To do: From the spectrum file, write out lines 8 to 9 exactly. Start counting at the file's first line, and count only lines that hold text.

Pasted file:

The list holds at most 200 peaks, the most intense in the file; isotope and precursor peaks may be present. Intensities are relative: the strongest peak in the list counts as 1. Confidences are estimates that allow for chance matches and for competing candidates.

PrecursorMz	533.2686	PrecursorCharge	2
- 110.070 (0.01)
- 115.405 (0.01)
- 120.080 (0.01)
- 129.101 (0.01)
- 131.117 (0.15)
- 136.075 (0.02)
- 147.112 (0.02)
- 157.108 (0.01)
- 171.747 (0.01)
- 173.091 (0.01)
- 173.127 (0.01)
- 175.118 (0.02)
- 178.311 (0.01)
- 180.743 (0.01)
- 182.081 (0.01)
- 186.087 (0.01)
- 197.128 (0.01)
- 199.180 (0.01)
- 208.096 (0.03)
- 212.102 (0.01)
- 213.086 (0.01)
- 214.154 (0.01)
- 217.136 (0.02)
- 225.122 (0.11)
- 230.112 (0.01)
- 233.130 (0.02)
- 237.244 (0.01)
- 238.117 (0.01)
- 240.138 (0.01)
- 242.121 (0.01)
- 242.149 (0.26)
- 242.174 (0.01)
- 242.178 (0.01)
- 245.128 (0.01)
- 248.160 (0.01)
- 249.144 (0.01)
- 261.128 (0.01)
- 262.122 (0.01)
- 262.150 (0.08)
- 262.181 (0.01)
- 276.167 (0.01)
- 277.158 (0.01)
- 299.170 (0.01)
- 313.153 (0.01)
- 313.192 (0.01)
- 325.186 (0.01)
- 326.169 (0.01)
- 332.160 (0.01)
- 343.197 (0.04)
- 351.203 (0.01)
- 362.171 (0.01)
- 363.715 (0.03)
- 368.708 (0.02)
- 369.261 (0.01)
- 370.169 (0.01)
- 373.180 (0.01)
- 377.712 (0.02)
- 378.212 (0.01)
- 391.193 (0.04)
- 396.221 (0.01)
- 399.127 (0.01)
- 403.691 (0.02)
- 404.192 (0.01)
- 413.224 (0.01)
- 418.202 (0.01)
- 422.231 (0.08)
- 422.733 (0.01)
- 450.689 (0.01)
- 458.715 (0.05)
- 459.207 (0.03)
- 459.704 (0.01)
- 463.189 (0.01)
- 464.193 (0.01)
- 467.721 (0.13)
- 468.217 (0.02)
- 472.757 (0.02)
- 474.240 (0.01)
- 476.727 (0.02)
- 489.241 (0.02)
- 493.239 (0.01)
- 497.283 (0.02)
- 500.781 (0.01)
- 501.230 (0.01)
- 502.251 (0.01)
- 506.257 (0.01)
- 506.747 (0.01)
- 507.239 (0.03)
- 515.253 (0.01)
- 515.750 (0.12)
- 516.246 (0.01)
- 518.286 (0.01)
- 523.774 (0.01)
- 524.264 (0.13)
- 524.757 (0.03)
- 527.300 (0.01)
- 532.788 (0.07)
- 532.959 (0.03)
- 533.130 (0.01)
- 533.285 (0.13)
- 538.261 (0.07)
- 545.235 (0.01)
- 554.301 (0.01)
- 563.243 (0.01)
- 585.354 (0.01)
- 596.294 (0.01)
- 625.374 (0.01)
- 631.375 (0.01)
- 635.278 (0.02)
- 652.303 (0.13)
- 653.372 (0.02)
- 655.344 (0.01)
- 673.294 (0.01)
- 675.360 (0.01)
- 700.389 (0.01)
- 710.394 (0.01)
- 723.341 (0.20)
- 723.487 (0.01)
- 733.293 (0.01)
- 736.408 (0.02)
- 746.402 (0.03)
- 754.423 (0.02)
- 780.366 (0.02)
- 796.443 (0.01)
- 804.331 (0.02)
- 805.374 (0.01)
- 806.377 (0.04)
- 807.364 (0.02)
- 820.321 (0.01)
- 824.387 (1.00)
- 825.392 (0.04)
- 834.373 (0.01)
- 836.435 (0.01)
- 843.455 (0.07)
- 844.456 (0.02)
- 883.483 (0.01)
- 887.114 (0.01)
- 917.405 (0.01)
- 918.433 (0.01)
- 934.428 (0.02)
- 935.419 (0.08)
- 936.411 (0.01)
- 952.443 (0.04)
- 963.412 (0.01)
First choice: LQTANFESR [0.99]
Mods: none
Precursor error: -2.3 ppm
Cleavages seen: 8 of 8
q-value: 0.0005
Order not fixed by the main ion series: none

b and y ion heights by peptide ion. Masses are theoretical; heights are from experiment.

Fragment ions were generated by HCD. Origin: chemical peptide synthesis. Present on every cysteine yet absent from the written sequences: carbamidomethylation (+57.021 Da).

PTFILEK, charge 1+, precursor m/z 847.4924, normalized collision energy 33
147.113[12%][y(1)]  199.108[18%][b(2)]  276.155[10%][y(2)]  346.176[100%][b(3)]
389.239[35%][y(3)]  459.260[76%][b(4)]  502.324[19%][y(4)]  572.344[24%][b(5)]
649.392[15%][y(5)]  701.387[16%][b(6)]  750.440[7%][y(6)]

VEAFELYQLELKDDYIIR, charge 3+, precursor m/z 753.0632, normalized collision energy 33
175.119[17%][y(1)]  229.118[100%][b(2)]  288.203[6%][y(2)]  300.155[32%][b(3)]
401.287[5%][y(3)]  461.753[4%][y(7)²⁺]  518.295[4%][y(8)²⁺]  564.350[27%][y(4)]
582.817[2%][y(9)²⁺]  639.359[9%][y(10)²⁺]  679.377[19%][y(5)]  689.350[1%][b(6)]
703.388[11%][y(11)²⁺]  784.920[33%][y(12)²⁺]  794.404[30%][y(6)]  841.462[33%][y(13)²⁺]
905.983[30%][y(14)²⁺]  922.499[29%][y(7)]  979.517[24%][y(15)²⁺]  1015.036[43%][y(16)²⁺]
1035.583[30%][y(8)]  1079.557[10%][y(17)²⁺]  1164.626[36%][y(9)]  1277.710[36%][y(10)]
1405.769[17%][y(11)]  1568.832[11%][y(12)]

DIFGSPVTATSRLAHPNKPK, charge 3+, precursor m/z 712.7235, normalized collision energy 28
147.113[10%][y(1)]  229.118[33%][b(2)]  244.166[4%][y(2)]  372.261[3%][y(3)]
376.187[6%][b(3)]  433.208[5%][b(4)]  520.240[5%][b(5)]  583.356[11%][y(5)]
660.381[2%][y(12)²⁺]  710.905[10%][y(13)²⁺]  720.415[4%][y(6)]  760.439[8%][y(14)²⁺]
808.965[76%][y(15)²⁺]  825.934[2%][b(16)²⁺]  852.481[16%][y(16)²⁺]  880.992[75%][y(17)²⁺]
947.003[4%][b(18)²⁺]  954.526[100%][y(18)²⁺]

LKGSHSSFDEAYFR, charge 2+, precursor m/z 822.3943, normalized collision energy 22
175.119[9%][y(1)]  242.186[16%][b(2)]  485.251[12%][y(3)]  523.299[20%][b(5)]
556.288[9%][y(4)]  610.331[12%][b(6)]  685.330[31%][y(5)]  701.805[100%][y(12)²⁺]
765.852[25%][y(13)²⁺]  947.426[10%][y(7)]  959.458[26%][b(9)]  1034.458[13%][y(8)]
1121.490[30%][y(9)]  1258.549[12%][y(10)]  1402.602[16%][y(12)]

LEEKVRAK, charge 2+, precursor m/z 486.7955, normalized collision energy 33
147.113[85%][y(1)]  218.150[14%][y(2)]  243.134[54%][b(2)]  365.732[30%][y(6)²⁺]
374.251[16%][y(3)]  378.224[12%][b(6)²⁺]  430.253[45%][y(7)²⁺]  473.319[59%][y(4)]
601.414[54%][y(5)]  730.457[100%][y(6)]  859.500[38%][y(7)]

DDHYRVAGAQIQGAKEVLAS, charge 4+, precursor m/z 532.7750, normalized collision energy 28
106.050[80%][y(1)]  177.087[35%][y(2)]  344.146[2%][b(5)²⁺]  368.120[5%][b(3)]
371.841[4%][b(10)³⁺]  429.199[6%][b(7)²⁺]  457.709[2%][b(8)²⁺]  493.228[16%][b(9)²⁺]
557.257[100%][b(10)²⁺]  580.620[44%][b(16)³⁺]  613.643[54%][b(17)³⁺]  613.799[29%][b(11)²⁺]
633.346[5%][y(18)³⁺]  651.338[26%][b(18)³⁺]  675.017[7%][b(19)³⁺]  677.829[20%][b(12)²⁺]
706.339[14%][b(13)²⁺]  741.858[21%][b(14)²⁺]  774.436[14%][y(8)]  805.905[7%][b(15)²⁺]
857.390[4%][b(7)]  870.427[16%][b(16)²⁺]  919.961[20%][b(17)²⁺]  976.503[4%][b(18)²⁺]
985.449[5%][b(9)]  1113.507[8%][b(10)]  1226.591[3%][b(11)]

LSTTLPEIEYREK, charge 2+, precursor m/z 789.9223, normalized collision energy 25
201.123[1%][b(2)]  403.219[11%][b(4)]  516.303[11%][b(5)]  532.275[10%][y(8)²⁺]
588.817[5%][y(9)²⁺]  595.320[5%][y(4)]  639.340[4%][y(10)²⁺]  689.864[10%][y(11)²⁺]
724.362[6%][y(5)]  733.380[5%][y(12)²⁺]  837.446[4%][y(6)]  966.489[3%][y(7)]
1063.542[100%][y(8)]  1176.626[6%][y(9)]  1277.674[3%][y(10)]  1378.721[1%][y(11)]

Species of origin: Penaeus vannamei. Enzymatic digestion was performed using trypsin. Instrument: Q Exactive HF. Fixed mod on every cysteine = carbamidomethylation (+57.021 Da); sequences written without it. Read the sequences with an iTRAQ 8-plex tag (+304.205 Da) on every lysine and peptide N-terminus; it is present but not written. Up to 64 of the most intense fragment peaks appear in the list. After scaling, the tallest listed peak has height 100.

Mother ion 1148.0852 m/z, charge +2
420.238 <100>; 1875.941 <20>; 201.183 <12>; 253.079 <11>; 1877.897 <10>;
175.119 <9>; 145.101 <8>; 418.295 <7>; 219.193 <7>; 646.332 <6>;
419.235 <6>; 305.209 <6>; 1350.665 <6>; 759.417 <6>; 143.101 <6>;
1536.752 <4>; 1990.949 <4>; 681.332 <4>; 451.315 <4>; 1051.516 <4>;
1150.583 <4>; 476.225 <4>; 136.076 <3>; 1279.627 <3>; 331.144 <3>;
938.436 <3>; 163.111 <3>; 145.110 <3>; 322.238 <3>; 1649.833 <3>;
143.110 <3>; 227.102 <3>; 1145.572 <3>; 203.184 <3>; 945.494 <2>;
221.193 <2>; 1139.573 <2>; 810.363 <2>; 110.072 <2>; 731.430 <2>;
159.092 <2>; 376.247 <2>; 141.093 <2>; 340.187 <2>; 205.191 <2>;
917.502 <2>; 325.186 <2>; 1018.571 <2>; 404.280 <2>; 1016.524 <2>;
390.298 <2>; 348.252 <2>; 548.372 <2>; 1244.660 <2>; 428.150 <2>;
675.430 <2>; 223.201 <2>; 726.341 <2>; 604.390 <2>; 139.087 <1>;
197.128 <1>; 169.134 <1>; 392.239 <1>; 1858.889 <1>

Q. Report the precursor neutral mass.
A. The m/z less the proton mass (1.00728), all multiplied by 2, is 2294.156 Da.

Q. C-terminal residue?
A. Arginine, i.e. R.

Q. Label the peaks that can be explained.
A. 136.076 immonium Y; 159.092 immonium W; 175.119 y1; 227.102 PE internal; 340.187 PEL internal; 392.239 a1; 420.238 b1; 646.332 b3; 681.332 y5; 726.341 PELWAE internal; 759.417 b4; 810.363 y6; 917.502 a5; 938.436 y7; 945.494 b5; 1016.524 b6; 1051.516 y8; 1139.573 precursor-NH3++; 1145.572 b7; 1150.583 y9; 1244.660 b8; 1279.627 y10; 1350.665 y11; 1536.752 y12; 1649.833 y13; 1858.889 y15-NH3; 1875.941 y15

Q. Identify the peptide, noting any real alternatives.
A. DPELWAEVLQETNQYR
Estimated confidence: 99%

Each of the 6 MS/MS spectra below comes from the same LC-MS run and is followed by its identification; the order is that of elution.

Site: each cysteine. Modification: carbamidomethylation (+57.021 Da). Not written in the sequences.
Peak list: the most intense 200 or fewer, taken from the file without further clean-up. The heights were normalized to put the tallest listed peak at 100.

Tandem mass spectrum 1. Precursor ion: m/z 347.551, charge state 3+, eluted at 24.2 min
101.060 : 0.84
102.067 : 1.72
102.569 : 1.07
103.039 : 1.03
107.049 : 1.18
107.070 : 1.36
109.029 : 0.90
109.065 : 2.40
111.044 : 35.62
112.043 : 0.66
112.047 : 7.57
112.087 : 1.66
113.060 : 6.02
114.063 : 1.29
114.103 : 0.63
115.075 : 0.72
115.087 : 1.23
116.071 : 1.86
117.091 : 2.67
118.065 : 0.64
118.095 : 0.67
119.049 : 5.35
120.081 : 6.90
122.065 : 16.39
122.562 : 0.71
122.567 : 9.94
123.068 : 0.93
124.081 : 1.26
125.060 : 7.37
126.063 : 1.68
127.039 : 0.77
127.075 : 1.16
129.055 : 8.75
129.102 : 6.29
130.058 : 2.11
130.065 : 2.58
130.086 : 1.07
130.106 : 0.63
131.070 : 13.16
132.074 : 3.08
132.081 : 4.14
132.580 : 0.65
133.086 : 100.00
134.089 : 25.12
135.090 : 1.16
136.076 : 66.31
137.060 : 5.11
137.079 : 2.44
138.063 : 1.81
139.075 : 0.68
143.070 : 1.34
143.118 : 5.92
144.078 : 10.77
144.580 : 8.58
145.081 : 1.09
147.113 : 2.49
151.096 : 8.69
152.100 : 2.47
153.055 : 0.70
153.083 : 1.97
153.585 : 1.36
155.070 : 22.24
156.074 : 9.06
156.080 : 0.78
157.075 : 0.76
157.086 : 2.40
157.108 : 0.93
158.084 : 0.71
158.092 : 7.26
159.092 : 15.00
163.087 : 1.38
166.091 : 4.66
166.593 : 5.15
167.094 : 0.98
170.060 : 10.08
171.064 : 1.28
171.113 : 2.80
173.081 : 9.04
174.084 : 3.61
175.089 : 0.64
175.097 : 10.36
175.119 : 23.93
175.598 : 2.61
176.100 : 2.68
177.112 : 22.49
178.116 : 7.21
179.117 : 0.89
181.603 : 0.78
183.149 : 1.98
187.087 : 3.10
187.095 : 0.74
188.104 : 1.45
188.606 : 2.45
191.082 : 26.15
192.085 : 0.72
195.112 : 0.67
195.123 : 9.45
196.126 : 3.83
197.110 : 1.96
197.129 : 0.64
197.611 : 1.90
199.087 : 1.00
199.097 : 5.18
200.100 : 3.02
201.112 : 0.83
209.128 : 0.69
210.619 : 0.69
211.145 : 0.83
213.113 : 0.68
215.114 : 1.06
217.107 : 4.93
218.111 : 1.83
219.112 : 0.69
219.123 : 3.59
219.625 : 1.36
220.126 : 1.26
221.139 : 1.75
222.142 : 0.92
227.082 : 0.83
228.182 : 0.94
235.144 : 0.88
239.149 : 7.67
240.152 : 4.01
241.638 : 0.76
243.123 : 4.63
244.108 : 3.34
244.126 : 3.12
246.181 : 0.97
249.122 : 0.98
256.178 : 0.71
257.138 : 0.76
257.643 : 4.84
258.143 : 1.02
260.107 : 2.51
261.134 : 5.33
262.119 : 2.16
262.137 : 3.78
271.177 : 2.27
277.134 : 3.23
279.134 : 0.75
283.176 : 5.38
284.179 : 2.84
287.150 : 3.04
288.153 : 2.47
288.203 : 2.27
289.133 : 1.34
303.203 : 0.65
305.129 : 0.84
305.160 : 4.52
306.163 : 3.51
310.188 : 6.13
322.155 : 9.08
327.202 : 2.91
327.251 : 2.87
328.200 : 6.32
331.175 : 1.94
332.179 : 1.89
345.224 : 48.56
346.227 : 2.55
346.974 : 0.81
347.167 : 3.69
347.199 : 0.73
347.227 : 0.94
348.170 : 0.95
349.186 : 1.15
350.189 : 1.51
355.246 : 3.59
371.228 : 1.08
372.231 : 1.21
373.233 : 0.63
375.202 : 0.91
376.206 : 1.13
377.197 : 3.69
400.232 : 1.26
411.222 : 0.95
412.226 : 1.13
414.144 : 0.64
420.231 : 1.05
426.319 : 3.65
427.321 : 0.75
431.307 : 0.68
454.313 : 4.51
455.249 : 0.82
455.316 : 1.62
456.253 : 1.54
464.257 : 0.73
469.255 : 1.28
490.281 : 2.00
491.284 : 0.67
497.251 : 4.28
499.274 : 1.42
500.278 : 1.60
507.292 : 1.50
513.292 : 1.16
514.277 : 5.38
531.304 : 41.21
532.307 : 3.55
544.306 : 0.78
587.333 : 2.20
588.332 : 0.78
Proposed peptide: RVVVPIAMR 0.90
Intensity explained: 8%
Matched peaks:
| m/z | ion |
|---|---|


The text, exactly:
- 136.075 (0.02)
- 147.112 (0.02)